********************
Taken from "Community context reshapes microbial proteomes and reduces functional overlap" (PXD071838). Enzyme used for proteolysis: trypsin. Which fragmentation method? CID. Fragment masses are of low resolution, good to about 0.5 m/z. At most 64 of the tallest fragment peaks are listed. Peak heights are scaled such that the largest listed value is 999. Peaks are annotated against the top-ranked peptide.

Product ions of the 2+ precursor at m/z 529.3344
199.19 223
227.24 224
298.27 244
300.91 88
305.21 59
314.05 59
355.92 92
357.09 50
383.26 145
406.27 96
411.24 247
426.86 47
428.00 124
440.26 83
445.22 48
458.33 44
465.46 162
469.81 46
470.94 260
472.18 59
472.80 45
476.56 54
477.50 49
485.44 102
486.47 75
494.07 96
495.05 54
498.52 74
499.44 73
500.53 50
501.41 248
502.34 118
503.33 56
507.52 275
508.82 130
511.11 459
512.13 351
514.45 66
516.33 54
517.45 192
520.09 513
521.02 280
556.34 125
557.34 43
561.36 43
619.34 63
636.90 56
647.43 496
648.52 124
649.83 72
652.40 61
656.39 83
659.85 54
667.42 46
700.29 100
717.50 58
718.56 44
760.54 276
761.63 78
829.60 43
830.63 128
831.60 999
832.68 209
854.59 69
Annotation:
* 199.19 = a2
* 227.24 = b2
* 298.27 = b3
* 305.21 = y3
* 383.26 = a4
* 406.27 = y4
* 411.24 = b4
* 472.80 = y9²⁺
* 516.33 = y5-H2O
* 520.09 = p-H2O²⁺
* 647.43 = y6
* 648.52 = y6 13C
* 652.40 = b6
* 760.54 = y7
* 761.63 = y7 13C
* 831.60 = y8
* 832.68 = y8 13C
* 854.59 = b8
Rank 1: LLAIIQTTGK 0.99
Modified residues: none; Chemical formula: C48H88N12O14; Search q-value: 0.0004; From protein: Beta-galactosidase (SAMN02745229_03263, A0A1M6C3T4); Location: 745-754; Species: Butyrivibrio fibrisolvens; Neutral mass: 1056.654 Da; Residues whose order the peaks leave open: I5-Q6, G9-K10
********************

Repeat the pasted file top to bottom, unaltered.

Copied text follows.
Taken from "Community context reshapes microbial proteomes and reduces functional overlap" (PXD071838). Enzyme used for proteolysis: trypsin. Which fragmentation method? CID. Fragment masses are of low resolution, good to about 0.5 m/z. At most 64 of the tallest fragment peaks are listed. Peak heights are scaled such that the largest listed value is 999. Peaks are annotated against the top-ranked peptide.

Product ions of the 2+ precursor at m/z 529.3344
199.19 223
227.24 224
298.27 244
300.91 88
305.21 59
314.05 59
355.92 92
357.09 50
383.26 145
406.27 96
411.24 247
426.86 47
428.00 124
440.26 83
445.22 48
458.33 44
465.46 162
469.81 46
470.94 260
472.18 59
472.80 45
476.56 54
477.50 49
485.44 102
486.47 75
494.07 96
495.05 54
498.52 74
499.44 73
500.53 50
501.41 248
502.34 118
503.33 56
507.52 275
508.82 130
511.11 459
512.13 351
514.45 66
516.33 54
517.45 192
520.09 513
521.02 280
556.34 125
557.34 43
561.36 43
619.34 63
636.90 56
647.43 496
648.52 124
649.83 72
652.40 61
656.39 83
659.85 54
667.42 46
700.29 100
717.50 58
718.56 44
760.54 276
761.63 78
829.60 43
830.63 128
831.60 999
832.68 209
854.59 69
Annotation:
* 199.19 = a2
* 227.24 = b2
* 298.27 = b3
* 305.21 = y3
* 383.26 = a4
* 406.27 = y4
* 411.24 = b4
* 472.80 = y9²⁺
* 516.33 = y5-H2O
* 520.09 = p-H2O²⁺
* 647.43 = y6
* 648.52 = y6 13C
* 652.40 = b6
* 760.54 = y7
* 761.63 = y7 13C
* 831.60 = y8
* 832.68 = y8 13C
* 854.59 = b8
Rank 1: LLAIIQTTGK 0.99
Modified residues: none; Chemical formula: C48H88N12O14; Search q-value: 0.0004; From protein: Beta-galactosidase (SAMN02745229_03263, A0A1M6C3T4); Location: 745-754; Species: Butyrivibrio fibrisolvens; Neutral mass: 1056.654 Da; Residues whose order the peaks leave open: I5-Q6, G9-K10